I’m sure you’ve heard the term: I – o – T.
Frankly, up until about a year ago, I didn’t really know what it meant or how important it was, myself. Still, I’ve been hearing more and more about IoT and decided to do a little research. Here’s what I found:
IoT is short for Internet of Things. The term refers to the network of physical objects — or things — that feature an Internet Provider (IP) address for connectivity and the communication that occurs between those things and other Internet-enabled devices and systems.
Think cars that connect to your smartphone, household appliances and systems that can be controlled remotely, and so forth.
According to Microsoft — which we all would expect to be at the forefront of such endeavors — IoT offers greater efficiencies and productivity to a variety of businesses including heath care, manufacturing, transportation and retail.
You can add agriculture to that list, as well. Actually, many producers have been tied into IoT systems for some time now.
For example, John Deere launched its FarmSight services around six years ago, in 2011. Those services covered three key elements: John Deere machinery, AMS precision farming technology and dealer services.
One feature of AMS technology is wireless communication between equipment, the John Deere dealership and your farm, offering remote support, proactive maintenance and fleet management.
Today’s John Deere Operations Center can help you manage equipment information, production data and farm operations from a single website.
Case IH has a similar system. Their AFS Connect advanced farm management system gives you total control over your data and provides real-time dashboard access to your equipment on any device, with instant access to location, diagnostics, fuel and engine stats.
And according to AGCO, their Fuse Technologies promise a totally connected farm, making sure that equipment and resources know where they need to be, and how and when to be there.
Obviously, there are many systems available from a host of companies, with multiple options within those systems. Fortunately, today’s offerings are more than likely developed using open access that allow machines to “talk” with each other, whatever the color.
So, if your farm is what we used to call a “rainbow operation” — that is, you have more than one color of equipment on your place — machine-to-
machine communications (M2M) is now easier, simpler and faster.
All this IoT stuff is important and game-changing for agriculture.
Tim Marquis is lead of product portfolio for agriculture at Uptake Technologies, a software and analytics company. He says that many groups have started storing and quantifying machine data with the hopes of better understanding ag equipment.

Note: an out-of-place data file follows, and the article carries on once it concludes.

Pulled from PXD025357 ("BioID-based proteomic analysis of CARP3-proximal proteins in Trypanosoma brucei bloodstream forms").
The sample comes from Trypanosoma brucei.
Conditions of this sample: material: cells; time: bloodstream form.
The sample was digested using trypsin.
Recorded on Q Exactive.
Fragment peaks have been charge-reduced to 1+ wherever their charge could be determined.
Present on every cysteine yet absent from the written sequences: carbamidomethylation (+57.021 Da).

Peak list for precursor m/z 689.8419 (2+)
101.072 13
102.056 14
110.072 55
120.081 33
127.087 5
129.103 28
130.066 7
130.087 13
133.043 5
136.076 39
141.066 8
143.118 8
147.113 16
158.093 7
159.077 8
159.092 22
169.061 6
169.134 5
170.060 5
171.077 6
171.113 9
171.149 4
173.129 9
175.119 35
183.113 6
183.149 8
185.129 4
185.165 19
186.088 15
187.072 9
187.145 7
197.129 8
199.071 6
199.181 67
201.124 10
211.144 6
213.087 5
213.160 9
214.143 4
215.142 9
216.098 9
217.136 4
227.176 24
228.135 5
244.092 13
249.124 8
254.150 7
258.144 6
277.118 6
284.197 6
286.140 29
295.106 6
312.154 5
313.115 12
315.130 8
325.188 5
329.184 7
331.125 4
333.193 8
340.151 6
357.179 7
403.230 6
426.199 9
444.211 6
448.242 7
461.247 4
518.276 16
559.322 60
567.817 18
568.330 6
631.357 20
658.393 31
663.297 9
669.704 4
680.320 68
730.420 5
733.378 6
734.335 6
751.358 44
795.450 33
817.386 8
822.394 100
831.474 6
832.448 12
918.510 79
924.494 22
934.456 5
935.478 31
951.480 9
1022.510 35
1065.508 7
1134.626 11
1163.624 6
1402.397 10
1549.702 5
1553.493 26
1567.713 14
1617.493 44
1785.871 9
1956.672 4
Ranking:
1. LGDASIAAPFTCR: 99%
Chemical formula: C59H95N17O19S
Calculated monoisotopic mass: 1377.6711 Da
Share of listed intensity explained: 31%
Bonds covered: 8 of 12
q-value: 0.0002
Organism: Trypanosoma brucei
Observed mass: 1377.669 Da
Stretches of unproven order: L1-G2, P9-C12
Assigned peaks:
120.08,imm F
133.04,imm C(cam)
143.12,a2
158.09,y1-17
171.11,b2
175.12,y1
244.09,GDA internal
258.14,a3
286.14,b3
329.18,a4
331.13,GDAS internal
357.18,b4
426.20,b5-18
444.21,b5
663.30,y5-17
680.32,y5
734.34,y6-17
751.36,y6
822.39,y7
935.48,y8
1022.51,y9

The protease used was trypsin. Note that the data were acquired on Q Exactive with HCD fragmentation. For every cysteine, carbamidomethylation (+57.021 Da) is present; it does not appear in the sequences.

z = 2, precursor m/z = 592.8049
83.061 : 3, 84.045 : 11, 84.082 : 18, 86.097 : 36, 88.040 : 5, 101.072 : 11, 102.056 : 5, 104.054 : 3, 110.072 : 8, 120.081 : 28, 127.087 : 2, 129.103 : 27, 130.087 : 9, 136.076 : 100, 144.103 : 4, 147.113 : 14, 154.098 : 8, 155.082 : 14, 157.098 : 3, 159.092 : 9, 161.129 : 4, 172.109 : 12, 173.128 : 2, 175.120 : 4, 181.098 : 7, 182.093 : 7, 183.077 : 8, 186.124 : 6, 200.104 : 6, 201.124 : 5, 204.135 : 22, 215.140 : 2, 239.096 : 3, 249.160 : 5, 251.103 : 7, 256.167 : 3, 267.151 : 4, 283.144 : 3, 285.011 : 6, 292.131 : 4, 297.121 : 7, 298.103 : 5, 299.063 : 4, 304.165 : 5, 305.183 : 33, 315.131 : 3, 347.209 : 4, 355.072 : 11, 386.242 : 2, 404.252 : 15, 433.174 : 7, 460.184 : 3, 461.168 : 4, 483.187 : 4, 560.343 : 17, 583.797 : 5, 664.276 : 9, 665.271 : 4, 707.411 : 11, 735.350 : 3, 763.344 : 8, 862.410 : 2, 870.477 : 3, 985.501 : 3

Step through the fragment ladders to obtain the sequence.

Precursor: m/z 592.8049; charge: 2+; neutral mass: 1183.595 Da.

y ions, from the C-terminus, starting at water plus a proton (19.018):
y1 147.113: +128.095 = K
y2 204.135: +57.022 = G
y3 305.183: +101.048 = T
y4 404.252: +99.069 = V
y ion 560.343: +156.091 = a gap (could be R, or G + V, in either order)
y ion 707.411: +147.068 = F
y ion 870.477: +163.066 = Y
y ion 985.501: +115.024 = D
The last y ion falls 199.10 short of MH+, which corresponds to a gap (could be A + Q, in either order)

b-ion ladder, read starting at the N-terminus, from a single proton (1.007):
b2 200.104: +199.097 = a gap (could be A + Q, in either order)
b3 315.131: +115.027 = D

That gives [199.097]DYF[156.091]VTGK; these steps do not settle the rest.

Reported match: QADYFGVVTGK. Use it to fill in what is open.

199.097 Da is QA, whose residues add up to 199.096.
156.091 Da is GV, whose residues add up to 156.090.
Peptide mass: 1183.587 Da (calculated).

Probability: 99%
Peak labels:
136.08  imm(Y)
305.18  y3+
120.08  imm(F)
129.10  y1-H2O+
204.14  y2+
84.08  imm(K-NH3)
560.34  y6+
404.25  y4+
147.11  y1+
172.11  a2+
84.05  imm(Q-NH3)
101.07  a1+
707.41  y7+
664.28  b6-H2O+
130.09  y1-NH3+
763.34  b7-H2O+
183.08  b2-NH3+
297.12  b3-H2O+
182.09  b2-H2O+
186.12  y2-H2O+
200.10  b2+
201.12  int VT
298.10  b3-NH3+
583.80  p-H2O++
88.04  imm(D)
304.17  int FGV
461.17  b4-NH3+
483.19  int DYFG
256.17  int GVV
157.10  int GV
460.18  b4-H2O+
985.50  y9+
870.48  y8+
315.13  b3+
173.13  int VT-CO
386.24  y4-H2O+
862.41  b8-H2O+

However, he notes, the value of that data has yet to be realized.
“In the end, predictive maintenance, operator and machine scorecards, full vehicle history, retailer maintenance and warranty programs are changing the ag machinery market and driving value back to growers worldwide,” he says.
Here’s the issue for many in rural areas: internet connectivity. In some cases, options are limited and/or quite costly. Sometimes, there are no opportunities to receive broadband service at all.
In 2016, the Federal Communications Commission, reported that nearly 40 percent of rural America lacked access to advanced broadband. By comparison, only 10 percent of the country as a whole lacked access to advanced broadband.
Help may be on the way, though.
This past February, Congressmen Jared Huffman, D-Calif., Mark Pocan, D-Wis., and Rick Nolan, D-Minn., introduced the New Deal Rural Broadband Act of 2017. Based on Roosevelt’s New Deal rural electrification model, the legislation would expand access through increased investments in broadband infrastructure and establish a new Office of Rural Broadband Initiatives to better coordinate all Federal rural broadband deployment programs.
In August 2016, the Connect America Fund, an ongoing program administered by the Federal Communications Commission (FCC), offered nearly 700 small, rural local telephone companies throughout the U.S. more than $10 billion in subsidies over 10 years to upgrade their broadband networks. This program targeted more than 821,000 home and business locations in areas served by these rural companies that do not have 10 Mbps download/1 Mbps upload broadband service available currently.
And the Trump Administration, including Secretary of Agriculture Sonny Perdue, has repeatedly stated support for improved rural broadband accessibility, including a “$1 trillion proposal to promote, foster, and enhance broadband access for rural America.”
Internet providers are seeing the opportunities, as well.
AT&T and Verizon have announced new broadband access programs for rural communities. And, the aforementioned Microsoft just introduced its Rural Airband Initiative that aims to bring broadband to
2 million people in rural regions by 2022, starting with 12 states in the next year.
Finally. The Internet of Things soon could be all we thought it could be … even for us in rural areas.